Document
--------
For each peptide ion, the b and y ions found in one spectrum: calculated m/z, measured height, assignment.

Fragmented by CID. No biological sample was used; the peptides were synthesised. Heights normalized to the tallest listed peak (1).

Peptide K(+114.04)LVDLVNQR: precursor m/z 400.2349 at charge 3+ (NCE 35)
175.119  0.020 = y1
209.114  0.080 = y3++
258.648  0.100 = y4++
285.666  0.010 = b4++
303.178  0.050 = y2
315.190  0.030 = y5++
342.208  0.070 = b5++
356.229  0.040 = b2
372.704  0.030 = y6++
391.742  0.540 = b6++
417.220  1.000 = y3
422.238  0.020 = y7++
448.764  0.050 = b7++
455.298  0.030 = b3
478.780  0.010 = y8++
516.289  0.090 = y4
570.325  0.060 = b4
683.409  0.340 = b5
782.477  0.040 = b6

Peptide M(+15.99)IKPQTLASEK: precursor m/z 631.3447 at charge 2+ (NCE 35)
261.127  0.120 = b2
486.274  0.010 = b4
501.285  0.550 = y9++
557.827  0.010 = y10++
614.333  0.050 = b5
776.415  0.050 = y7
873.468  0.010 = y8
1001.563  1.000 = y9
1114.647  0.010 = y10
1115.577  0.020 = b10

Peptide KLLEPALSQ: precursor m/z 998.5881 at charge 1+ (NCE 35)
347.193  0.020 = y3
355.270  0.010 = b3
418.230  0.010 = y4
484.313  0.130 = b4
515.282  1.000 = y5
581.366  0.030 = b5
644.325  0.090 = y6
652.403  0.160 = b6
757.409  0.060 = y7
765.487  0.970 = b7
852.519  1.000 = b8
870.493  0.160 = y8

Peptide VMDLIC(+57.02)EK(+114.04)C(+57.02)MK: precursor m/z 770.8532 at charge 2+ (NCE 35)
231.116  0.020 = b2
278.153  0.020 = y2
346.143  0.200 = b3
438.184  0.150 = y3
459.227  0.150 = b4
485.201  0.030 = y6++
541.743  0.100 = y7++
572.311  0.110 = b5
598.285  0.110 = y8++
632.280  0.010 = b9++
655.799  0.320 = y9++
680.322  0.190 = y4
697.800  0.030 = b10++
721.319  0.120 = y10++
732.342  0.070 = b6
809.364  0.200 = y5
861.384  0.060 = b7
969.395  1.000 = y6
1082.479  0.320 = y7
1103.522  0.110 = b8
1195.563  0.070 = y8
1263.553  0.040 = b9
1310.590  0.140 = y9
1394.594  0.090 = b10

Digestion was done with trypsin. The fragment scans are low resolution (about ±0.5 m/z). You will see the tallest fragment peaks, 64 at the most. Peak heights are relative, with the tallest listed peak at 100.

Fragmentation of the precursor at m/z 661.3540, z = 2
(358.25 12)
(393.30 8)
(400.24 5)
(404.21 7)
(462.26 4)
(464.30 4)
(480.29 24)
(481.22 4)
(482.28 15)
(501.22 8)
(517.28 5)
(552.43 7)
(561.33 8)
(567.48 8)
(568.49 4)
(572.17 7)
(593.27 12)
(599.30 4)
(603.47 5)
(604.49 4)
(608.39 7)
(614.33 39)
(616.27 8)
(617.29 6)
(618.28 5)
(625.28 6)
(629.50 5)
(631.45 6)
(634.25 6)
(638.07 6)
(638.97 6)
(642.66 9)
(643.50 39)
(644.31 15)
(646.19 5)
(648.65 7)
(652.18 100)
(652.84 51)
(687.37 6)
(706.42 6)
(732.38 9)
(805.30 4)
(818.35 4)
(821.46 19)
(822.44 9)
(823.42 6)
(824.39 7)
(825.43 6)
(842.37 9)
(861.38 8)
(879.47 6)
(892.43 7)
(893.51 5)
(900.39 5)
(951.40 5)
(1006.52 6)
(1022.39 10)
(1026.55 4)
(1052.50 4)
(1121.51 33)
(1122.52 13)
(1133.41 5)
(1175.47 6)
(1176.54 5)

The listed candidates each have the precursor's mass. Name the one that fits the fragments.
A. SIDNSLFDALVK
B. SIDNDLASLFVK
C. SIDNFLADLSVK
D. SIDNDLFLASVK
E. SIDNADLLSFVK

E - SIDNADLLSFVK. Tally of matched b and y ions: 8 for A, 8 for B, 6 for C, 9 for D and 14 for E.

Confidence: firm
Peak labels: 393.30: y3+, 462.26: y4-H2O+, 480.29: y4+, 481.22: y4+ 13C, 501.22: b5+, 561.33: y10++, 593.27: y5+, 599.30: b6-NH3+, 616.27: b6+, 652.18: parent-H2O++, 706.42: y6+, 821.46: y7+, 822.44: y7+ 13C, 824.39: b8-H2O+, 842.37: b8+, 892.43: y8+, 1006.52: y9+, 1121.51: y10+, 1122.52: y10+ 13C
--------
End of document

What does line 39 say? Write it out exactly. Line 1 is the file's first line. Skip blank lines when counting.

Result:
515.282  1.000 = y5